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Before and After Video

After playing around for longer than I should have I now have a similar color palettes for all my sites, and I have simplified them which I think makes them easier to navigate. To do this I added categories on my menu bar on my COETAIL site so people can access my posts by courses. On my class teaching website I simplified the menu so it was less wordy. On my professional resume I took out the school icons and cut down my beliefs.

My end goal is to create a uniformed appearance for all of my sites, but I think that will take way longer than a week to do. The problem with visual literacy is that there is so much out there to get ideas from that I feel like I will have a hard time deciding on what works for me. I’m not there yet, but I’ve taken the first step.

 

 

First Semester Reflections

This past semester was a whirlwind, returning from maternity leave and starting a new job as elementary assistant principal. Over the course of the semester I kept a document where I wrote little notes to myself about learnings`.  Since I finally have time to write them out I thought I’d use my COETAIL site as the place to house my thoughts.

I have so much more to learn, but here are TOP 10:

1. Relationships: Spend time to build relationships with your staff, parents, and most importantly the students. Having a trusting relationship makes things easier down the road.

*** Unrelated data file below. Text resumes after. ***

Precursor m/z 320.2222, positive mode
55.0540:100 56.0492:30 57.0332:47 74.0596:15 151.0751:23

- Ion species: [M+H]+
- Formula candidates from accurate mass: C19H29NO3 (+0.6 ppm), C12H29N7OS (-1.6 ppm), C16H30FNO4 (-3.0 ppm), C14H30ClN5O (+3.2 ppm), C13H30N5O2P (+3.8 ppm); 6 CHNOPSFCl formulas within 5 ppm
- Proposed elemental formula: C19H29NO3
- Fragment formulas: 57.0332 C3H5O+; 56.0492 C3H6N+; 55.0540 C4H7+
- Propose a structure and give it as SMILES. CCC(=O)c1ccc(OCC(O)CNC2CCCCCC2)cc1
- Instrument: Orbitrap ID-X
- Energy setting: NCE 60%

2. Feedback: Teachers crave this, not just a “good job”, but specific timely feedback. This is something I can improve on, I get into classrooms but feedback isn’t always right away.  I think I will start carrying a post-it pad around so I can write feedback and leave it for them right away.

3. Communicate Cleary (and Concisely): I made the mistake of assuming people understood things from previous meetings and/or discussions so in my emails I just referred to them, rather than explaining the why and specific how.

4. Be Fair: This is for discipline issues mainly, but could apply to working with my teachers too. What is fair for one person may not be fair for another. Again, by knowing your staff and students this becomes easier to figure out what is fair for each student/teacher and what’s not.

5. Empathize: Everyone is coming from a different place, don’t expect everyone to be on the same level. Understand that people are trying their hardest and meet them where they are with understanding.

6. Be Flexible, but consistent: Things come up. People forget. Emails get lost. Be flexible, but not a wet noodle. People need to know that there are expectations and consequences, but don’t take out the human aspect. I think this ties into number 5.

7. Lead by Example: Work alongside teachers, with parents and students. People will watch your actions more than they listen to your words. Of course we have all heard this, but I found this to be so true.

8. Follow Through: Easier said than done. I never knew how crazy an administrator’s schedule was. I will come into work with an idea of how they day will go and things will always come up. I have to make it a point to prioritize and make sure I get to the things I promised. Also, this goes along with #6–it’s okay to shift your schedule around and push things back (hard for my Type A personality, but I’m learning!)

9. Take the Blame, Share the Success: Even if it isn’t your fault, take the blame. It goes a long way, same goes for complimenting others and giving them credit for their roles.

Lastly, and most important…

10. Don’t Forget the WHY: It is easy to get caught up in the logistics, planning, communication, discipline, emails, professional development, assessment, program coordination, and more–I don’t want to forget why I started teaching…to impact students. I started writing past and current students’ names in my planner and it is a little trigger for my brain to remember it all goes back to the students.